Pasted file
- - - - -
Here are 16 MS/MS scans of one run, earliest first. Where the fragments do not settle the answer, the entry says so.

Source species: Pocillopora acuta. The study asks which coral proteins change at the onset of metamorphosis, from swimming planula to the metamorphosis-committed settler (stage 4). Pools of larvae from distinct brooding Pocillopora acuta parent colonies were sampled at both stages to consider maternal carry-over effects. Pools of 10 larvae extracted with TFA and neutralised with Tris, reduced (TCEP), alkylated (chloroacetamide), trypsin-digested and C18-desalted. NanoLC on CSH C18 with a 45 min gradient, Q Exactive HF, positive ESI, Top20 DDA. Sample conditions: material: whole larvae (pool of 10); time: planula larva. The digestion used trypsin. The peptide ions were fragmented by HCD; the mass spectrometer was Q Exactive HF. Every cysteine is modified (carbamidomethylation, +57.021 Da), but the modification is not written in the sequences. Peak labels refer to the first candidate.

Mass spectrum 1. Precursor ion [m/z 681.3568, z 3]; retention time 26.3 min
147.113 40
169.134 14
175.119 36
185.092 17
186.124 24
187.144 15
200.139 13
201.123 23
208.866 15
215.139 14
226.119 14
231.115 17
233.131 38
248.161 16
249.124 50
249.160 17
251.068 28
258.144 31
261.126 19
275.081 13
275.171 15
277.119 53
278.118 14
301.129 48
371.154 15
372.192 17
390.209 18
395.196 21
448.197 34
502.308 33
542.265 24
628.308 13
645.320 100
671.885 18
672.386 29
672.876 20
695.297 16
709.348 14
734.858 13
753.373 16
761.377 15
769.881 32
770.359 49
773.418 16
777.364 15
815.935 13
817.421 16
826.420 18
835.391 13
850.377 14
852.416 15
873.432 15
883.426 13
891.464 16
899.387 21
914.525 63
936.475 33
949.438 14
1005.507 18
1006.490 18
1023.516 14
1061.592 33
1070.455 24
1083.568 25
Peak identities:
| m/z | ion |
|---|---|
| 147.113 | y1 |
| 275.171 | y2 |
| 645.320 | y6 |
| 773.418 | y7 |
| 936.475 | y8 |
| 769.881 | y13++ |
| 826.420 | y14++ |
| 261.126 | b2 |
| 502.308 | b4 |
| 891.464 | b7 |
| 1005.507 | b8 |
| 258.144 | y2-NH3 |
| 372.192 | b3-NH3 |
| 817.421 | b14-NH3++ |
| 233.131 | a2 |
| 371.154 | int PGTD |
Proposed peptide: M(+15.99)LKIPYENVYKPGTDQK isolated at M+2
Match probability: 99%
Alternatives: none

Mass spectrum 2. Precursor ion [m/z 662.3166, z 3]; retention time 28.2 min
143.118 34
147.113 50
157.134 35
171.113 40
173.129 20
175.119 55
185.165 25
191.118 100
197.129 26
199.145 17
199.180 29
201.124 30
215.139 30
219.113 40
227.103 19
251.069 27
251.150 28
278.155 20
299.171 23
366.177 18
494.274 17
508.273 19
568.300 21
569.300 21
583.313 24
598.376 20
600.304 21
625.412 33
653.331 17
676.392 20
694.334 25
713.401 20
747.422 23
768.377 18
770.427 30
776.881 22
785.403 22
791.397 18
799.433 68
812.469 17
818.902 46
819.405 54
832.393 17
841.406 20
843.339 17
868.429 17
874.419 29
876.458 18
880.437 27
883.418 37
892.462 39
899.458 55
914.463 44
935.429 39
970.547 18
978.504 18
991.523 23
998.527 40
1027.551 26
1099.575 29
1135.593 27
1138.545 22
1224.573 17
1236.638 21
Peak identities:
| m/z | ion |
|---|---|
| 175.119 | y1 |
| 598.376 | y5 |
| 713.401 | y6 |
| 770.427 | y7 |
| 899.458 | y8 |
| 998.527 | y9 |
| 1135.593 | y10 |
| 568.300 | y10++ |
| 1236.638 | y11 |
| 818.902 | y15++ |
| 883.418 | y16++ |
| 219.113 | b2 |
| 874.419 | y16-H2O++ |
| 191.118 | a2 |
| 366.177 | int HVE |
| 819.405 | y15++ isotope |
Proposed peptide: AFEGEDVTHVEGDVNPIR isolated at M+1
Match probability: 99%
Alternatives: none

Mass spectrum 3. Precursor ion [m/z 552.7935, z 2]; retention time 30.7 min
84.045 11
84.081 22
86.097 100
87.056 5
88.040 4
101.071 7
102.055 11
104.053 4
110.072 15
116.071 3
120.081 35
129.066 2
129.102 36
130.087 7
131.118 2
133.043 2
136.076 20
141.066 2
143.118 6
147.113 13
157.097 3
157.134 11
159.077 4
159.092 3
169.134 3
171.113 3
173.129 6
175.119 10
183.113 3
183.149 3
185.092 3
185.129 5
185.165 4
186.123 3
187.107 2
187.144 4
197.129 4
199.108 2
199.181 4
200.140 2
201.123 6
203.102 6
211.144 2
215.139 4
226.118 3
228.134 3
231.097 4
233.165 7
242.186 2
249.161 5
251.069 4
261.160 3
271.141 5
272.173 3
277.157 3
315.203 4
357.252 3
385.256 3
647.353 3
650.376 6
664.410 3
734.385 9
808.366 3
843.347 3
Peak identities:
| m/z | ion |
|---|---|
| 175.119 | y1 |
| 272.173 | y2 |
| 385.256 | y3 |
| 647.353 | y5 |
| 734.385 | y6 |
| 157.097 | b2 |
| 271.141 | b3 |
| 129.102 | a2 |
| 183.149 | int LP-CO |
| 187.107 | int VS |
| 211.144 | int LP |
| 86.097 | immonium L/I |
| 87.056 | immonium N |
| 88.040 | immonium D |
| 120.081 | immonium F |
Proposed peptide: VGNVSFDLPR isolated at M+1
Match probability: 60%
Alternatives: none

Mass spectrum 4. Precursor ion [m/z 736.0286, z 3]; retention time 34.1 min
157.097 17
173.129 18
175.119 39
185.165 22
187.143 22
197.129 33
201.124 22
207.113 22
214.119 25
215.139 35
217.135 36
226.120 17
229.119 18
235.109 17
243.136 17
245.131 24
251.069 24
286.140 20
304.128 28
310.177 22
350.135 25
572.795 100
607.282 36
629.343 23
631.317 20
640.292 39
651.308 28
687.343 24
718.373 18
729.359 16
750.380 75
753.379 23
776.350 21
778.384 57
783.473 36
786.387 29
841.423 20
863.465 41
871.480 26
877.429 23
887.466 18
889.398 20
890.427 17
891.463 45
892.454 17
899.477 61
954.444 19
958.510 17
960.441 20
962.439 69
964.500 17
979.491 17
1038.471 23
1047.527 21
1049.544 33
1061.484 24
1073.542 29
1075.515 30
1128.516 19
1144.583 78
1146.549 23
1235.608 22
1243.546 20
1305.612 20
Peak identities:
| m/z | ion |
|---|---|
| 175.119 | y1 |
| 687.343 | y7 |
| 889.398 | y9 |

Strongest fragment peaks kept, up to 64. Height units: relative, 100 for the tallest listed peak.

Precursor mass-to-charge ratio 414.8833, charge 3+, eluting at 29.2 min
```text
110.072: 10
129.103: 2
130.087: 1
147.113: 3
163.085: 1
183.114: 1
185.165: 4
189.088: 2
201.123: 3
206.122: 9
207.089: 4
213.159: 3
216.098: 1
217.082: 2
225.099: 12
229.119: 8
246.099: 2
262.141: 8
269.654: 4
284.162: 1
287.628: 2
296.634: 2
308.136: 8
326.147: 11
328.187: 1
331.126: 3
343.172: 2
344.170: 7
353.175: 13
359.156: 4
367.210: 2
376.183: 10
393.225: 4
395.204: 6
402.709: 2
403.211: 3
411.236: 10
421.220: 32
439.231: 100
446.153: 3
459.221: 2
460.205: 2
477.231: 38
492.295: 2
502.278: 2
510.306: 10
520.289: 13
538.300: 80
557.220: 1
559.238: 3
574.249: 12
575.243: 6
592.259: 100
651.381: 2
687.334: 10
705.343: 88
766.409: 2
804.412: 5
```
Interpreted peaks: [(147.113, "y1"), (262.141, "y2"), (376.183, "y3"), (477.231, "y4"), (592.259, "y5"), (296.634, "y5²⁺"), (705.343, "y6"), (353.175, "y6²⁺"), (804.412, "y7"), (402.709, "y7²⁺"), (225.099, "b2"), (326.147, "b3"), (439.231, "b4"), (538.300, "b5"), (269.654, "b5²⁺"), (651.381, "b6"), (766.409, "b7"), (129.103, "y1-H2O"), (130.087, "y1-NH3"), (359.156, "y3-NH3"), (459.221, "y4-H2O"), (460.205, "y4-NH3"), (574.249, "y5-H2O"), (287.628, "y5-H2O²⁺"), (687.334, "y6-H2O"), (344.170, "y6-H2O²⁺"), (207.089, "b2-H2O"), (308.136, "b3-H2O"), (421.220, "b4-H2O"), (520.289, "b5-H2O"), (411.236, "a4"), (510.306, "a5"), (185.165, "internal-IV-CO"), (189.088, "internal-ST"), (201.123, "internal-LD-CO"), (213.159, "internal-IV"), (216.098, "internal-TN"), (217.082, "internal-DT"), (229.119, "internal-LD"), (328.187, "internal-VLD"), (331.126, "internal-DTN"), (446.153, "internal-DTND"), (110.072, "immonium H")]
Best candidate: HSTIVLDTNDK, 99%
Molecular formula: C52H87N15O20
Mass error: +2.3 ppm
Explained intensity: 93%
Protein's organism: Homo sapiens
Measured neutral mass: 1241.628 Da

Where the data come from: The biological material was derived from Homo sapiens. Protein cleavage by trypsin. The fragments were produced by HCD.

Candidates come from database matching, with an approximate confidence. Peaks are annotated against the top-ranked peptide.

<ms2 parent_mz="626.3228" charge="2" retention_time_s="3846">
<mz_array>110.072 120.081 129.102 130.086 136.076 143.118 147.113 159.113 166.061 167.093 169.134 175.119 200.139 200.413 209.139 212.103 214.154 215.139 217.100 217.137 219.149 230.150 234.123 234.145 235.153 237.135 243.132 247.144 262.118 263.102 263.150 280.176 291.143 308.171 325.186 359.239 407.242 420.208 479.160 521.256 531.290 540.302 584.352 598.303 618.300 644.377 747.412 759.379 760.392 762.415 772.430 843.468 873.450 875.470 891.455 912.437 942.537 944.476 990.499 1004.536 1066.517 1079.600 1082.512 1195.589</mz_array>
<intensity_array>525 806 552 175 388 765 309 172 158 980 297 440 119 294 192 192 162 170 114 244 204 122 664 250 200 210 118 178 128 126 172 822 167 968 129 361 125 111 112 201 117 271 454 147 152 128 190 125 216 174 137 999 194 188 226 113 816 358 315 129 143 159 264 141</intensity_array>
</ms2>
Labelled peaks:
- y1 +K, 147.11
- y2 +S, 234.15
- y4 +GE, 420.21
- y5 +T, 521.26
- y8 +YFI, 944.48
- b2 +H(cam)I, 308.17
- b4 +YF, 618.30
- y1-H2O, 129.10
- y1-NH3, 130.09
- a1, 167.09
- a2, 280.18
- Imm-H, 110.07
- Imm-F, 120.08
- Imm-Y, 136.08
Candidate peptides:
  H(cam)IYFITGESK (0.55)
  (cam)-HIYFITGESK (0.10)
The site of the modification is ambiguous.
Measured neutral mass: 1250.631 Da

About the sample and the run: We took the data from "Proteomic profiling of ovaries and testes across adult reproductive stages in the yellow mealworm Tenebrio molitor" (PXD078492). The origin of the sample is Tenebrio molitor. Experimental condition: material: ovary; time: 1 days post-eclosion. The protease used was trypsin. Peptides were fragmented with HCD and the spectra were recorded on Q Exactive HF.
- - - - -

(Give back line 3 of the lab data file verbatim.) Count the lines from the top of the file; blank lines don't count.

Mass spectrum 1. Precursor ion [m/z 681.3568, z 3]; retention time 26.3 min